DRI-LI application rejected on the grounds of bad faith


A hearing officer at the Irish Patents Office has upheld an opposition against registration of a DRI-LI device mark on the grounds that the application was filed in bad faith.

Shamrock Sea - Cal Limited's application to register the trademark was opposed by Marigot Limited (trading as Celtic Sea Minerals) (Marigot). Marigot's case was to the effect that it is the proprietor of the unregistered trademark DRI-LI and that the application for registration was made in bad faith by Shamrock and should be refused under Section 8(4)(b) of the Trademarks Act 1996 and/or that the use of the mark by Shamrock was liable to be prevented by virtue of any rule of law protecting an unregistered trademark or other sign in the course of trade so the application should be refused under Section 10(4)(a) of the act.

Marigot submitted evidence to the effect that in February 1996 Marigot began selling a product bearing the mark DRI-LI to Shamrock for distribution in Ireland. Shamrock claimed it invented the name DRI-LI for a new product which was developed at its request by a third party. The hearing officer decided that the evidence filed by Marigot clearly supported its claim to proprietorship of the trademark and he found Shamrock's evidence on this aspect of the matter wholly unconvincing. There was no evidence that Shamrock had ever sold any product under the name DRI-LI other than the product bearing that name which it received from Marigot. The evidence did not support any claim on the part of Shamrock to proprietorship of the mark DRI-LI per se. It reflected, rather, a scenario in which Shamrock was in an analogous position to that of a distributor of Marigot's goods. Accordingly, it was held that Marigot and not Shamrock had invented the trademark DRI-LI and the goods identified by that trademark were, and always have been, of Marigot's manufacture.

The hearing officer also went on to discuss bad faith and held that the circumstances in which an application for registration may be regarded as having been made in bad faith must include an application that gives expression to a deliberately dishonest intention on the part of Shamrock. He was of the view that the present application was founded on such a dishonest intention. By it, Shamrock had sought to acquire for itself a statutory monopoly in DRI-LI as used in relation to a seaweed-based animal bedding material in full knowledge that the name in question was Marigot's trademark and was used by the latter in relation to that specific product. The fundamental dishonesty of the application was not diminished to any significant extent by, and may not be excused because of, Marigot's apparent acquiescence in the use of the mark in such a way as to suggest a connection between the relevant goods and Shamrock as something more than a mere distributor. Accordingly, the application for registration was made in bad faith and refused.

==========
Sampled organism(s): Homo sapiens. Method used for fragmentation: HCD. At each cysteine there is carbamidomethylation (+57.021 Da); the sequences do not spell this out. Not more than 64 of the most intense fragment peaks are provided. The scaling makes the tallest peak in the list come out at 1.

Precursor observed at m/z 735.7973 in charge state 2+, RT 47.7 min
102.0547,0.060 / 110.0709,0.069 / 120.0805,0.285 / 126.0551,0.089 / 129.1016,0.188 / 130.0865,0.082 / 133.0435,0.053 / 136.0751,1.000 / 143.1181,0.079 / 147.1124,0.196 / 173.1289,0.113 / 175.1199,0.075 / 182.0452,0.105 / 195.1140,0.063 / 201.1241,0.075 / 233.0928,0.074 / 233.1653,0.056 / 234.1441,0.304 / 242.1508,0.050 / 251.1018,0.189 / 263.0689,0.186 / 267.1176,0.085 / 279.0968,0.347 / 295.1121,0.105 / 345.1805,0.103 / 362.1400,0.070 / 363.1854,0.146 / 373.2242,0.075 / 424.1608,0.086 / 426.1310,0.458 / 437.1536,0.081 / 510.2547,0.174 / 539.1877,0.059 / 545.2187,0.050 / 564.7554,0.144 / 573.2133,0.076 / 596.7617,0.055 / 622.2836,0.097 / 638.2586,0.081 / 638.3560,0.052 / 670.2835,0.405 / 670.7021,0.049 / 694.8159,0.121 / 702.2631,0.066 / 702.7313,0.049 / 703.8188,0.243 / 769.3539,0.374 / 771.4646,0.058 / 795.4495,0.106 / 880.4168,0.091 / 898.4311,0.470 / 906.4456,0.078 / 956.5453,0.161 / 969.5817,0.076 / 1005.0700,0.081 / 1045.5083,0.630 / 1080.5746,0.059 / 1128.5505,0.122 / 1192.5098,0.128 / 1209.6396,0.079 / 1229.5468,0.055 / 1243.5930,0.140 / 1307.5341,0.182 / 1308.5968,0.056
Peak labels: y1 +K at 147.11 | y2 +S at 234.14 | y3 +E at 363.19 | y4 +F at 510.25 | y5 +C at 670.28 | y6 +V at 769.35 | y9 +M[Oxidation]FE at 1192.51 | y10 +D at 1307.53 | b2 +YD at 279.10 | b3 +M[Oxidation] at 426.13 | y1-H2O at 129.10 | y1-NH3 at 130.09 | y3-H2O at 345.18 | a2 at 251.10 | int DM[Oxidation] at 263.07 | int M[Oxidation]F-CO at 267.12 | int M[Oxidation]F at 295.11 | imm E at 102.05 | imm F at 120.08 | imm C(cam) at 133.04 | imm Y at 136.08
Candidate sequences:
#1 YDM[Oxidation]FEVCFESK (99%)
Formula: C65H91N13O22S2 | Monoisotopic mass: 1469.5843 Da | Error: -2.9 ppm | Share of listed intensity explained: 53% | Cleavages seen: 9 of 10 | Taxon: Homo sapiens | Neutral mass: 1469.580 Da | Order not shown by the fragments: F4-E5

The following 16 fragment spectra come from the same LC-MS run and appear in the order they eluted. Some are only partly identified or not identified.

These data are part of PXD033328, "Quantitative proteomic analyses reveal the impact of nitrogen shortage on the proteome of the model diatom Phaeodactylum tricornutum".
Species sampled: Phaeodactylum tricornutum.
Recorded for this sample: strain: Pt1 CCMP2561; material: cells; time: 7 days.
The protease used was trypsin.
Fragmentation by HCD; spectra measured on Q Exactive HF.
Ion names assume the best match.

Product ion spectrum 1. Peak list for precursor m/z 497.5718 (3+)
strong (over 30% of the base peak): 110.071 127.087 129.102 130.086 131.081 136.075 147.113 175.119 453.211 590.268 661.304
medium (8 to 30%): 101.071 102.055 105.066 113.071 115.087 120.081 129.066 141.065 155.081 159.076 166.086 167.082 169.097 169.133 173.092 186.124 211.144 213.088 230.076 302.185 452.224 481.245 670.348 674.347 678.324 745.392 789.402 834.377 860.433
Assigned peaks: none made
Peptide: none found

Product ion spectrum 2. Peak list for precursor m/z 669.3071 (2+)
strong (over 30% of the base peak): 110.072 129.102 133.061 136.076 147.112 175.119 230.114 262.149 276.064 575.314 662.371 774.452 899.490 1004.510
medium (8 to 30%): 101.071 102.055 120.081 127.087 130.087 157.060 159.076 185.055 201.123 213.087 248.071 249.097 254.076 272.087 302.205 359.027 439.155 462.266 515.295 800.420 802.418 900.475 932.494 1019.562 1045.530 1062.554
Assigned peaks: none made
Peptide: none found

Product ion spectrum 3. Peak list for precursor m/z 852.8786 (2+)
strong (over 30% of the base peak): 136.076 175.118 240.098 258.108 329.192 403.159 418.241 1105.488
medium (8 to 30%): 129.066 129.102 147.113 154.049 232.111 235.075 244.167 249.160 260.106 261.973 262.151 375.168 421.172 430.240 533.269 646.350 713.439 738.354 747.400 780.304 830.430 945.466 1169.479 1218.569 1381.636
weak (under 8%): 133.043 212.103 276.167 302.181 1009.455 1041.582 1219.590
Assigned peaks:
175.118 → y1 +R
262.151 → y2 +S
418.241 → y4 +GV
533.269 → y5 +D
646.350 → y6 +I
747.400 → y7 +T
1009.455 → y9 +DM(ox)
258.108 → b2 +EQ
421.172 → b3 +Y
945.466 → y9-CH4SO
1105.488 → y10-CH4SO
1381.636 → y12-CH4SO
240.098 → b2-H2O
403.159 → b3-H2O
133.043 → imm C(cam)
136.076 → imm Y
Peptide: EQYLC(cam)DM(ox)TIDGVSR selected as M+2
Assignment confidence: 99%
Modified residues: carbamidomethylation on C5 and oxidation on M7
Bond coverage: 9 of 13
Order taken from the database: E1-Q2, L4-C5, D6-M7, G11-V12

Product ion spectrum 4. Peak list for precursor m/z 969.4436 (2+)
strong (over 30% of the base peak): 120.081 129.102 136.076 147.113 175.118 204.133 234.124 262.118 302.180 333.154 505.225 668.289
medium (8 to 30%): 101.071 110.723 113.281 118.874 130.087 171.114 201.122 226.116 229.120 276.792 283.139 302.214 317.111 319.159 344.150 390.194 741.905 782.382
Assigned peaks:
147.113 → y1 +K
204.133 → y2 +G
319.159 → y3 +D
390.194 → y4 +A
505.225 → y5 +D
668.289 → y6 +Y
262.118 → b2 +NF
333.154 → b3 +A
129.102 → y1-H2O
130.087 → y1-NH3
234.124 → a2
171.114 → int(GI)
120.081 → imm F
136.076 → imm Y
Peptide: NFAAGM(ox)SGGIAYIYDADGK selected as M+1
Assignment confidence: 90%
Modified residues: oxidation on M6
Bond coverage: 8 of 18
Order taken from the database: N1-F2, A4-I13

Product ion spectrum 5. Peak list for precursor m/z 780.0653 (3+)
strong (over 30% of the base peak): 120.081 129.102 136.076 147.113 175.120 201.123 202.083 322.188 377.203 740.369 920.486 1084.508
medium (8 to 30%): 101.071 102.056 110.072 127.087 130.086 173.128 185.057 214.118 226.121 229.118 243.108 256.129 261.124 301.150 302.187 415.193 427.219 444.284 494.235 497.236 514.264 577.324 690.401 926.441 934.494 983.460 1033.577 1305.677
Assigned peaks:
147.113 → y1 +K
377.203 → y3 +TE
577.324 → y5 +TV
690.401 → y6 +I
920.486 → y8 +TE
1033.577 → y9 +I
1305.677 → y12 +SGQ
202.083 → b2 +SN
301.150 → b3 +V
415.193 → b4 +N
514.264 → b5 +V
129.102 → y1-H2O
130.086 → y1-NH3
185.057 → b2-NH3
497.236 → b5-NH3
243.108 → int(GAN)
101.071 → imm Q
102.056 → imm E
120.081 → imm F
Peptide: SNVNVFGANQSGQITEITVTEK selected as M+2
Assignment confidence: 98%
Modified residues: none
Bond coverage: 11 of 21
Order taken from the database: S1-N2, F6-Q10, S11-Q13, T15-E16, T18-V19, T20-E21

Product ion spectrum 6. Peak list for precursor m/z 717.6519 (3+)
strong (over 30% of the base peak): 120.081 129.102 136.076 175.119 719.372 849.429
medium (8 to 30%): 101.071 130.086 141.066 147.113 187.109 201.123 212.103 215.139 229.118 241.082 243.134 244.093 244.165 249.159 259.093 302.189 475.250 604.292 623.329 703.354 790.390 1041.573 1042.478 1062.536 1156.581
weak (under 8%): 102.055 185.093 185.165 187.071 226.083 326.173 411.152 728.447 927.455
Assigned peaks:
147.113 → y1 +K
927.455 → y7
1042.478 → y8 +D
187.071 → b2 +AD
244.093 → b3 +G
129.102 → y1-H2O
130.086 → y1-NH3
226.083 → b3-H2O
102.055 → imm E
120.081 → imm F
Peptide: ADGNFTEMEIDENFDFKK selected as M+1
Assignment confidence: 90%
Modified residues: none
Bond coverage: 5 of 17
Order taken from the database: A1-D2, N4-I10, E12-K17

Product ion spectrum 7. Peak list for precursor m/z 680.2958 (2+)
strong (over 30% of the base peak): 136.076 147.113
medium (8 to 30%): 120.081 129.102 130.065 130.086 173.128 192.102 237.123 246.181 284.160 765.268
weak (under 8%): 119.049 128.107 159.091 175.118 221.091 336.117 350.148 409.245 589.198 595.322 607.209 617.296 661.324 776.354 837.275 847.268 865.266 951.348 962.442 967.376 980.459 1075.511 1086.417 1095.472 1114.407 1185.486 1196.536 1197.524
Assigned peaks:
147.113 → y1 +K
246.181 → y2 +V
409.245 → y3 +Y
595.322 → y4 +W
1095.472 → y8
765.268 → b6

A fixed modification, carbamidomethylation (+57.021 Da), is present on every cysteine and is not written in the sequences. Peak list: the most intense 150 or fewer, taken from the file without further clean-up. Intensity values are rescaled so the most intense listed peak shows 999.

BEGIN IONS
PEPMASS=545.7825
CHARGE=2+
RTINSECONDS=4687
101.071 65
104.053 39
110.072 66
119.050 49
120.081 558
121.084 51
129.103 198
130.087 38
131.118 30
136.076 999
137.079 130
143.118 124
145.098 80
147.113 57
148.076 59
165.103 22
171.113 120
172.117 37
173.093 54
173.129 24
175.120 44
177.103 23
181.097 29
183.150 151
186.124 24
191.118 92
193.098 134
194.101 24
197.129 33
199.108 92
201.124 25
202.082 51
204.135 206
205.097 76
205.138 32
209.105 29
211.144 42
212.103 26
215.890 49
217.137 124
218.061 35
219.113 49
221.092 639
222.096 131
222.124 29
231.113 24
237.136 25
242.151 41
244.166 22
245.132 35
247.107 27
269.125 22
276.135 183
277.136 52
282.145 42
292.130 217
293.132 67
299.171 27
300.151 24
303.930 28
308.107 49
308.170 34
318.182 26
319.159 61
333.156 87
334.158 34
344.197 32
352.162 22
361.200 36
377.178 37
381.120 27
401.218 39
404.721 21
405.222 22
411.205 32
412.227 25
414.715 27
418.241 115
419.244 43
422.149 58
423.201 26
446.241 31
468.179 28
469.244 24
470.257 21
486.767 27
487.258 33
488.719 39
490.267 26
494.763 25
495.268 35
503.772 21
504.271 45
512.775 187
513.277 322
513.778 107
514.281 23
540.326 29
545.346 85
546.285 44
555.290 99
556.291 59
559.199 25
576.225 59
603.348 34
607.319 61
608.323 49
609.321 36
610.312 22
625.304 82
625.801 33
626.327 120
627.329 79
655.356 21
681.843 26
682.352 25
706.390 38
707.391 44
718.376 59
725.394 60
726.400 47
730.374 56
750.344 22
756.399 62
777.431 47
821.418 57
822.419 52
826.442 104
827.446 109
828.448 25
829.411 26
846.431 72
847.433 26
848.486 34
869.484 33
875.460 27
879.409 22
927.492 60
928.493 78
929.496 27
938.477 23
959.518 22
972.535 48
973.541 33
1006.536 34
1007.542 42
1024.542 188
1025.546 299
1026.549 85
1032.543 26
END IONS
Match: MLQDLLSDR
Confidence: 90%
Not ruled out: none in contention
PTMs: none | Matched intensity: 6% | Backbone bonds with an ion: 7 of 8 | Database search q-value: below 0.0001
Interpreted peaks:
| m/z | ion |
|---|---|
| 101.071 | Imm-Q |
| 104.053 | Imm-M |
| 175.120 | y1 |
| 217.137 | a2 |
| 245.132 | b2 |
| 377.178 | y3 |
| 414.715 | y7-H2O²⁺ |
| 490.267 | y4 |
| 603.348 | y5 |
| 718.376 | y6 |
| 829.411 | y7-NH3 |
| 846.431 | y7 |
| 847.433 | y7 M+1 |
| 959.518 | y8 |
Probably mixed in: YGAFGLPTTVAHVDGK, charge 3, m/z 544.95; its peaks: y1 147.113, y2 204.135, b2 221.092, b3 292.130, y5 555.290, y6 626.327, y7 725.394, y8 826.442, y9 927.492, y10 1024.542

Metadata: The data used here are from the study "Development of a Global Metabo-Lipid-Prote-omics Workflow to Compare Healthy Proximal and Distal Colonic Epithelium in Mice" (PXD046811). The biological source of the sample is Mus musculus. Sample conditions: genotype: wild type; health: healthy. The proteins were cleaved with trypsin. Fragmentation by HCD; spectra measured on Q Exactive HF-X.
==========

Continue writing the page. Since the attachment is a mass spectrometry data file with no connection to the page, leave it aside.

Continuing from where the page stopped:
As regards Section 10(4)(a), Marigot had suggested that the use of the mark propounded for registration could be liable to be prevented by virtue of a rule of law other than the law of passing off. Marigot had not specified what rule of law. The DIESEL Case (2000) 1 IR 577 was cited, but the hearing officer, in commenting on the judgment, held that the reference to the state of the law in England prior to the enactment of the Trademark Registration Act of 1875 did not amount to a statement by the High Court in Ireland that there was in effect in Ireland a rule of law equivalent to that under which an owner of a trademark could, prior to 1875, secure an injunction in a court of equity restraining its use by any other trader, regardless of the length or extent of its use of the trademark. Accordingly, the hearing officer decided that he need only consider the objection under this section of the act in relation to the question of passing off. He indicated that it was not the function of the trademark controller to say whether passing off has actually occurred as that is a matter within the jurisdiction of the court alone. However, on the facts, Marigot's use of the trademark commenced just four months before Shamrock's use and the only use made of the mark by Marigot in the intervening period was in relation to sales of goods to a company in Northern Ireland (ie, outside Ireland). He therefore did not accept that the evidence filed by Marigot established any such reputation and therefore dismissed the opposition under this ground.

Patricia McGovern, DFMG Solicitors, Dublin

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